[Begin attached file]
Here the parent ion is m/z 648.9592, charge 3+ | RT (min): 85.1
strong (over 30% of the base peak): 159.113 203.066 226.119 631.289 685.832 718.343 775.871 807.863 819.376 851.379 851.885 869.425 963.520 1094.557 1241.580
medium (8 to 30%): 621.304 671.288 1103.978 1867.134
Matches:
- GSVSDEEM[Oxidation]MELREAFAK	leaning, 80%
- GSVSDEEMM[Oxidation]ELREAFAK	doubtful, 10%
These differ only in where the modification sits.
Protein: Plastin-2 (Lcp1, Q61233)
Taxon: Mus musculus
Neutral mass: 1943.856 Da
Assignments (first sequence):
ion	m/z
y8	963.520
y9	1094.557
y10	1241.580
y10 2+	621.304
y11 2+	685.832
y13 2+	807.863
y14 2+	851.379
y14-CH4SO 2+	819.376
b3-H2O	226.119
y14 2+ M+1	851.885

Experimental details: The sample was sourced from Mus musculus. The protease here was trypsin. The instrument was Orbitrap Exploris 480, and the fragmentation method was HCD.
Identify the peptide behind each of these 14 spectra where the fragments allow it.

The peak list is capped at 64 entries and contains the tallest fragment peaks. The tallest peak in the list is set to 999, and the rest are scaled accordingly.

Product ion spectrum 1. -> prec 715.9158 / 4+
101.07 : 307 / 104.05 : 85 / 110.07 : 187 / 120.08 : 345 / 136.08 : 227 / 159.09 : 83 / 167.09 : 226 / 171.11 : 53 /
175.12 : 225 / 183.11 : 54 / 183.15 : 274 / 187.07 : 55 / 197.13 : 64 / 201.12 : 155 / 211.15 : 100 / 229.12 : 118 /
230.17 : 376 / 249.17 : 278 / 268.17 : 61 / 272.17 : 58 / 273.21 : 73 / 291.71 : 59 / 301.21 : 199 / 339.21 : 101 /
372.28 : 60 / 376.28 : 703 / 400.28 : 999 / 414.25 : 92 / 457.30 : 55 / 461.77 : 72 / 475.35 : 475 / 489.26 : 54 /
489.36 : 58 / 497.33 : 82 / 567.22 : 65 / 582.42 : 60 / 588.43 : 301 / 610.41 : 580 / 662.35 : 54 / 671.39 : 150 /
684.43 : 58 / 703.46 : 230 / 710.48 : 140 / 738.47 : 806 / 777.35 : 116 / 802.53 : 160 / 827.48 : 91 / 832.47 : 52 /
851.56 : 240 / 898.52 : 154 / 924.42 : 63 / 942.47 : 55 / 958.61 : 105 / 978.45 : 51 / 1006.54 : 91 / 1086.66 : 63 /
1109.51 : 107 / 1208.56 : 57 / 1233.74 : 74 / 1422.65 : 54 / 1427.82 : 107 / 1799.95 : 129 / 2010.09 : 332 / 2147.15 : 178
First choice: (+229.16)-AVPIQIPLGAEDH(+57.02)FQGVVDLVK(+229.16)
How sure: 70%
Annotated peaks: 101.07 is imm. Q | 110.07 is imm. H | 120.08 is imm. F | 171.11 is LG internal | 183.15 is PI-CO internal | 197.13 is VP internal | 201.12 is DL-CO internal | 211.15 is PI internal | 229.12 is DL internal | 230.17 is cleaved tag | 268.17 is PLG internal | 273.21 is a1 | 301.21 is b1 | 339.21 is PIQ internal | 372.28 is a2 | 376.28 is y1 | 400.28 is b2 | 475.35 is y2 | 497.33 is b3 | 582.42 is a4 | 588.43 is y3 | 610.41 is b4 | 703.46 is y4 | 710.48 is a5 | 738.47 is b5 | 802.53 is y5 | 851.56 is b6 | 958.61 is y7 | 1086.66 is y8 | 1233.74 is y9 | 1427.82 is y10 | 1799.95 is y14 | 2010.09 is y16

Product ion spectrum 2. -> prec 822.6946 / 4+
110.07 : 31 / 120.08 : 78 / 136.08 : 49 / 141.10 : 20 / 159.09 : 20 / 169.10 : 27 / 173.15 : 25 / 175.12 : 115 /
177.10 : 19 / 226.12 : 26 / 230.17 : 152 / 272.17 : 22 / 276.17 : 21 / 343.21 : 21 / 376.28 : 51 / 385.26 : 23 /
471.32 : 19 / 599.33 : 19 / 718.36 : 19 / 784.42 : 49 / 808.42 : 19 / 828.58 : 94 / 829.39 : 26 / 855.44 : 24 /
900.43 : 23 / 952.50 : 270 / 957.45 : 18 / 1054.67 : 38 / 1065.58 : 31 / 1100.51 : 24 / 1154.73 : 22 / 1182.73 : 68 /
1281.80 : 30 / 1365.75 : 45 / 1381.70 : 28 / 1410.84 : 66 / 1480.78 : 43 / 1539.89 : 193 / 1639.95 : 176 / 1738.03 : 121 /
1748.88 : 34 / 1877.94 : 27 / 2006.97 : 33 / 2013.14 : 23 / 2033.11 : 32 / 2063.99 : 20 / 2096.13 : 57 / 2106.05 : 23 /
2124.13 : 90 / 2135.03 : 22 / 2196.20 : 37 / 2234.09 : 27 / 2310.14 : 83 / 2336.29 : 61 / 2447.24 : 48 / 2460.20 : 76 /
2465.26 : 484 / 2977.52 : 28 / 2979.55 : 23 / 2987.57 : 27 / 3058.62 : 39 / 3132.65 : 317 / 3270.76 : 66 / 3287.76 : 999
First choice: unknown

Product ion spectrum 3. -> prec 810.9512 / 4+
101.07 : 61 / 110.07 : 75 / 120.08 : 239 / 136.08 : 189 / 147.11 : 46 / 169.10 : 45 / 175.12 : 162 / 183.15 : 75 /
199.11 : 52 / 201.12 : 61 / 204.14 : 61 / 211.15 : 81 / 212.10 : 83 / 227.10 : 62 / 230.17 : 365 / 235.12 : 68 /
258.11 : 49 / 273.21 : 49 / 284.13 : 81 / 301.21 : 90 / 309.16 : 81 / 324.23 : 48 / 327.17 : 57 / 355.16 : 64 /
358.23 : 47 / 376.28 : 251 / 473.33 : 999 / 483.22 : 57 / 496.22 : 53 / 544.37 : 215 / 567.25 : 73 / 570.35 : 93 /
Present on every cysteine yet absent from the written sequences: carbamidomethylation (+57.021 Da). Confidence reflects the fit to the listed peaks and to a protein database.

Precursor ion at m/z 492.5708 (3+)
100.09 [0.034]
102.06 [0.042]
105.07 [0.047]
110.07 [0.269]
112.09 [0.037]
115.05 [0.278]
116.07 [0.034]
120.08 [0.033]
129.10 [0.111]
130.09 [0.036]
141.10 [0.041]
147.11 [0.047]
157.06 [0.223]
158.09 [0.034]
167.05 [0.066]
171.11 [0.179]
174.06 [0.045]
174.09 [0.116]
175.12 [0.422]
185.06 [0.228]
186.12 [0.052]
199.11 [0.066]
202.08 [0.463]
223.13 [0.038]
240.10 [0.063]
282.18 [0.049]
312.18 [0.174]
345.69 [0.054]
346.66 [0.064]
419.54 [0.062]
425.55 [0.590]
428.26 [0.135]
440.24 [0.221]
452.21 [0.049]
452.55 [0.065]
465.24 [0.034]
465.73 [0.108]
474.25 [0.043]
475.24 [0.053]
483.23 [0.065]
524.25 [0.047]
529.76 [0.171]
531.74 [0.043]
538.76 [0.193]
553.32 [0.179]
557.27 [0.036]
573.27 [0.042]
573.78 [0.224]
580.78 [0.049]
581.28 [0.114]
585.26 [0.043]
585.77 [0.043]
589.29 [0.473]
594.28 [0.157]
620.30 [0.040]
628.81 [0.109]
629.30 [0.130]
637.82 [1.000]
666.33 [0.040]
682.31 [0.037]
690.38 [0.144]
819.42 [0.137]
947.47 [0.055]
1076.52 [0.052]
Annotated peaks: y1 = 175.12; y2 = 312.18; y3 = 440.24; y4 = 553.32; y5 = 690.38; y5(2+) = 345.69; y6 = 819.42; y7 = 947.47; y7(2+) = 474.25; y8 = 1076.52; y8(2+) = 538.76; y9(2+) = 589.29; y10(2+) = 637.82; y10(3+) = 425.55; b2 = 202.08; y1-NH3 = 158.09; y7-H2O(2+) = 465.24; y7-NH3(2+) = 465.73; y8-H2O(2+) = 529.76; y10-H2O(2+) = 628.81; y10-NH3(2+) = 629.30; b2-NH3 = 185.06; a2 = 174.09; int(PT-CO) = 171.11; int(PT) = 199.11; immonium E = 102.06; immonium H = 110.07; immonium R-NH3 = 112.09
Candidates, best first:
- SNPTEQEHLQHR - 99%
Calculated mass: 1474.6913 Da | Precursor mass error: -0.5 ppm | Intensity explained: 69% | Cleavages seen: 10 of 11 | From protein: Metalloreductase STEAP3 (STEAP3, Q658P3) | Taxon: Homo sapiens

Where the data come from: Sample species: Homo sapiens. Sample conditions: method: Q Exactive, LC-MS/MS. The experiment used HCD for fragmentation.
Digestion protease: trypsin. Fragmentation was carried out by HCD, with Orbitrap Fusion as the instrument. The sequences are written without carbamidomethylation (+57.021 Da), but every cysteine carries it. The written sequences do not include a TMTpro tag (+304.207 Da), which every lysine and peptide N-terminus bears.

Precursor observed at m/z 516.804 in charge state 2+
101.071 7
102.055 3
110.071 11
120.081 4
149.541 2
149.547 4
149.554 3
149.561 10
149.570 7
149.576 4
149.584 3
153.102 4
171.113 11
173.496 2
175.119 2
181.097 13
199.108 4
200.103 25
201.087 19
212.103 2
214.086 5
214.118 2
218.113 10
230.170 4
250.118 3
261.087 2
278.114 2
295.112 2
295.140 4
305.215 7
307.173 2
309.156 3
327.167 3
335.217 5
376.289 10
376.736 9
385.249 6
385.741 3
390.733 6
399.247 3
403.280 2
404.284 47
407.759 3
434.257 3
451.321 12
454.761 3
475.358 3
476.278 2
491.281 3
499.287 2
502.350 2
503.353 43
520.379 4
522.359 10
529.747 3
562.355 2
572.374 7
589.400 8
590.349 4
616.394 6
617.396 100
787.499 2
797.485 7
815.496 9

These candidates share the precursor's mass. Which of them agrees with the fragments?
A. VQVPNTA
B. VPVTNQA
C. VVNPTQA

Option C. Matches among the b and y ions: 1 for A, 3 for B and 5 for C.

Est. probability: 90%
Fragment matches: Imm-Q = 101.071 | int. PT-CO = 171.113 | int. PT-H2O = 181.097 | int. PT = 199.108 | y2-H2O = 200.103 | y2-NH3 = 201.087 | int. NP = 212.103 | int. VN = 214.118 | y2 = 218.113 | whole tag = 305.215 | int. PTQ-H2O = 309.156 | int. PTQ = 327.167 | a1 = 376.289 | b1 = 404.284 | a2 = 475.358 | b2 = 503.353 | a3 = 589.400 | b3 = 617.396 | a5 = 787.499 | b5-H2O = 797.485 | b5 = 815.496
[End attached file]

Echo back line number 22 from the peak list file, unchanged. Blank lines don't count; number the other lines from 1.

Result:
y14 2+ M+1	851.885